OKLAHOMA CITY -- A dustup between the candidate and an AP reporterprovided the fireworks at a Mitt Romney press conference in Columbia, S.C., this morning, but there was also some major campaign news.
Romney announced that he would release within the next two days an economic stimulus plan, intended to give the American economy a short-term boost.
"I continue to believe that the issue that people are focusing on is the issue of jobs and our economy and how we make sure this economy stays strong," Romney said.
Growing concern about the local and national economy was an essential element to Romney's crucial victory in Tuesday's Michigan primary. Since his disappointing second-place finish in Iowa, Romney has retooled his campaign's message to focus more on his background as a successful businessman and turnaround artist and less on social issues.
"We're in a competition with other parts of the world that we've never competed with for good jobs, and we're going to see jobs continue to leave this country unless we have a president who understands how the economy works and is willing to fight for every single job," Romney said. "I know there is a defeatist, pessimist attitude that says, 'Hey, those jobs are gone—they're gone forever.' Well, I'm not going to sign up for that. I'm going to always be optimistic."
Romney cancelled his two scheduled events in South Carolina this morning due to a rare winter storm in the region. He's now shifting his campaign to Nevada, with the hope that he can pick up a win in Saturday's caucus there, while John McCain, Mike Huckabee and Fred Thompson battle it out for first place in South Carolina. Both states vote on the same day.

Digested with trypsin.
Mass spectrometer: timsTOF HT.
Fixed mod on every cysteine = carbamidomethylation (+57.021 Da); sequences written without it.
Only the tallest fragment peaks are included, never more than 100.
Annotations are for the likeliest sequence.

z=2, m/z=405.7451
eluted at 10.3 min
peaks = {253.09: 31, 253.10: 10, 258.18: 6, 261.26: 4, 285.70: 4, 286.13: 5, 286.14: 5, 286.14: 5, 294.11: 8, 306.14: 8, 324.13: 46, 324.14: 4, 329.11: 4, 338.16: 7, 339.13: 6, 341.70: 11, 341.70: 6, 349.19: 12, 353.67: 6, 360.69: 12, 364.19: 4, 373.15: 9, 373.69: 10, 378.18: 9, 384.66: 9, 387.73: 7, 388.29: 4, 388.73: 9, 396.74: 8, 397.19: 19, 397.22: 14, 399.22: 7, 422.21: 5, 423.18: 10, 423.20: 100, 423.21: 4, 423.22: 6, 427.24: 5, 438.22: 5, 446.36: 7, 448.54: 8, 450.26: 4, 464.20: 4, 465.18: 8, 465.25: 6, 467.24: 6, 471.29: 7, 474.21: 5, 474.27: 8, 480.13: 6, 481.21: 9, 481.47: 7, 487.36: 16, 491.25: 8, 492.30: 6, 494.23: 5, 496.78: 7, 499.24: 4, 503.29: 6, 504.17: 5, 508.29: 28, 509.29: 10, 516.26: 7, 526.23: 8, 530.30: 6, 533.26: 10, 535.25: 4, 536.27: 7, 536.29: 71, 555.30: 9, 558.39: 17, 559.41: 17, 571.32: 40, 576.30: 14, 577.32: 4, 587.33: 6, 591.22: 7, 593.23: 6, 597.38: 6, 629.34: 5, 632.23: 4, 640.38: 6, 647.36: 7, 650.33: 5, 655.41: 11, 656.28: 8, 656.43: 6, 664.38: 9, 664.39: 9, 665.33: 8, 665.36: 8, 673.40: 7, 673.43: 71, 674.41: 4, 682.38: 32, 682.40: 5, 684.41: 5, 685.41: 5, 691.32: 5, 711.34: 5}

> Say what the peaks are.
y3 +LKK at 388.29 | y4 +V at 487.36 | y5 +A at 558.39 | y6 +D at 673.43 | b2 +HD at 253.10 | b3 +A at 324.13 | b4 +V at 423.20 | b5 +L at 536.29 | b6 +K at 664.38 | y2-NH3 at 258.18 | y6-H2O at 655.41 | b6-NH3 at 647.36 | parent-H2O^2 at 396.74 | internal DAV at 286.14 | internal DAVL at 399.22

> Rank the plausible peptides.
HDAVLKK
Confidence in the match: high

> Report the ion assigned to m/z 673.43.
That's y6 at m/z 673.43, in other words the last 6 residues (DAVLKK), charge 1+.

Although Romney is not putting as much emphasis on South Carolina as most of his GOP rivals, his campaign still thinks he can do well there. South Carolina State Director Terry Sullivan told reporters that while other candidates garner the majority of their Palmetto State support from specific niches within the Republican party, Romney's message reaches across "a swath of voters."
"We do well with Republicans," Sullivan said.
Sullivan said that the campaign made about 15,000 calls to South Carolina voters yesterday and that there is still a chance Romney could surge to a surprisingly strong finish in the state.
Sullivan also pointed to a pro-Huckabee group called "Common Sense" that he says has been making push polling calls to South Carolina voters. According to Sullivan, the callers ask voters who don't intend to cast ballots for Huckabee about what their most important issue is and then distribute false information in the form of a question.
For example, Sullivan said, if a likely Romney voter's chief concern is the status of marriage, the caller might ask, "Did you know that Governor Romney wants to legalize gay marriage?"
Sullivan said that he believes the push polling calls might backfire against the candidate they are intended to help, since savvy voters know better than to believe misleading messages.